All rushed for the shower. All were disappointed. There was no water. Not a drop, for 68 residents from 20-odd houses, whose homes are supplied by the same Thames Water pipe. Not on Sunday night, all day Monday and most of Tuesday until, finally, a lorry arrived with bottled water and a tanker chugged up the hill. Men in hi-vis started pumping water into the system as an emergency solution.

So the tankers very noisily pump in the water, often in the middle of the night with flashing lights, and everyone breathes a sigh of relief and rushes to flush their loos and stick a wash on. ‘Then half an hour later, all the water’s gone again and we’re back to bottles,’ says Ms Yoxall.

And, in desperation, jumping in their cars to drive to the next village where the vicar has turned the vicarage bathroom into a pop-and-wash.

‘It’s not a solution, it’s a sticking plaster,’ says Mr Langford. If they all sound a bit weary, it’s hardly surprising. This has been going on for years. Ever since the heatwave of 2018.

Cat Yoxall (left), a marketing and communications manager, had returned with her teenagers from a weekend away when she found out there was no water in her home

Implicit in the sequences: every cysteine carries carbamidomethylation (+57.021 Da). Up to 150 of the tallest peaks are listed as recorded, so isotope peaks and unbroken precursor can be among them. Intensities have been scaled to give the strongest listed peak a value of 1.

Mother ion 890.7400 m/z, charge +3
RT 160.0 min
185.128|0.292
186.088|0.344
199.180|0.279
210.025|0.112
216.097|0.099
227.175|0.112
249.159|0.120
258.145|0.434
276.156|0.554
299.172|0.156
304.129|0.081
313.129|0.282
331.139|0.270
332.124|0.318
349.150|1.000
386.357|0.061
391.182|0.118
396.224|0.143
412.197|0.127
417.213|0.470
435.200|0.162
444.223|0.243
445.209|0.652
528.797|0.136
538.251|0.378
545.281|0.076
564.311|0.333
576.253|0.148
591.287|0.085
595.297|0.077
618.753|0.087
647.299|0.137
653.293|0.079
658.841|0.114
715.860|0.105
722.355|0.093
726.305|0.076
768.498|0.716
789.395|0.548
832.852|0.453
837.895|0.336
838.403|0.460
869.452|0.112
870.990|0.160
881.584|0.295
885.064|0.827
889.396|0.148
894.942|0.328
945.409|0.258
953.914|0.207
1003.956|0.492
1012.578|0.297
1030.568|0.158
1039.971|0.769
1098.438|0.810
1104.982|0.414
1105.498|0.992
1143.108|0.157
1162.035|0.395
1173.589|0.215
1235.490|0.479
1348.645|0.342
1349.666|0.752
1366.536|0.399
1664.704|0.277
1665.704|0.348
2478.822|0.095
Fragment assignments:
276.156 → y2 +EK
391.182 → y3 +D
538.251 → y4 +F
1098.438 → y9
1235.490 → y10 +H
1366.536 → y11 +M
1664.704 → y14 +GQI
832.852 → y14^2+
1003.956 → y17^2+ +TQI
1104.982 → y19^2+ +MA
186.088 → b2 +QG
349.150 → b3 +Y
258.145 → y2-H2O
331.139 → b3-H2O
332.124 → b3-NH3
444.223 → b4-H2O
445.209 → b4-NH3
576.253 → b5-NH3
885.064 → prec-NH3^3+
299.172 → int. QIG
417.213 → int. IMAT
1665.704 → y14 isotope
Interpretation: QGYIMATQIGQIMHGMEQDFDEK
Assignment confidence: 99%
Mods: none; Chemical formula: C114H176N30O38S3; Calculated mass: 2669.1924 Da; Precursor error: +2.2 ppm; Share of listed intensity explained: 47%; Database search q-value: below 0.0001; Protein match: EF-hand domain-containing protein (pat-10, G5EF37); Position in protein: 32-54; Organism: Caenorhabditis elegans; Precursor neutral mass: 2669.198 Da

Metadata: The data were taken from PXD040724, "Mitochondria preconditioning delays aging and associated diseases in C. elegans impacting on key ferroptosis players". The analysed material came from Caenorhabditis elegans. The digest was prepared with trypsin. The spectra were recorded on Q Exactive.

Villager Carolyn Evans moves bottles of water delivered by Thames Water out of the sun

Back then, though, Thames Water seemed to take it a bit more seriously. It even sent a representative to check they were all OK.

There were rumours of dodgy pipes and broken valves and unresolvable water pressure issues, but when the water finally came back on, Thames Water assured residents the problem had been sorted.

It hadn’t. With the next stretch of hot weather, it was off again.

‘During the pandemic it went off several times but we gave them the benefit of the doubt because I’m sure they had bigger fish to fry,’ says John Sturt. This summer, though, has been a nightmare.

‘In the first heatwave back in July when it hit 40 degrees, I had to go to school to teach without a shower which wasn’t very nice for me or the children,’ says Mr Sturt, looking pretty sweaty.

The problem here is two-fold. It’s not just that the water is off so often no one can turn a tap on with any confidence. It’s the way they’ve been treated by Thames Water.

All tell of hours spent on hold, desperately trying to speak to someone who can help them, only to be told there’s no record of any problem. ‘I’ve been on the phone to them a LOT,’ says Mr Sturt.

‘They hung up on you daddy!’ chips in daughter Lottie, nine. ‘They did, that was 5.30am and I was getting quite frustrated,’ he agrees rather grimly. ‘I also emailed the company chairman and the CEO. But we’re just a small rural community, so they don’t care.’

Thames Water has stated that there is a ‘technical issue’. There are also ongoing problems with the water pressure, which could have something to do with the pipes. Meanwhile, reports suggest the reservoir has dried up.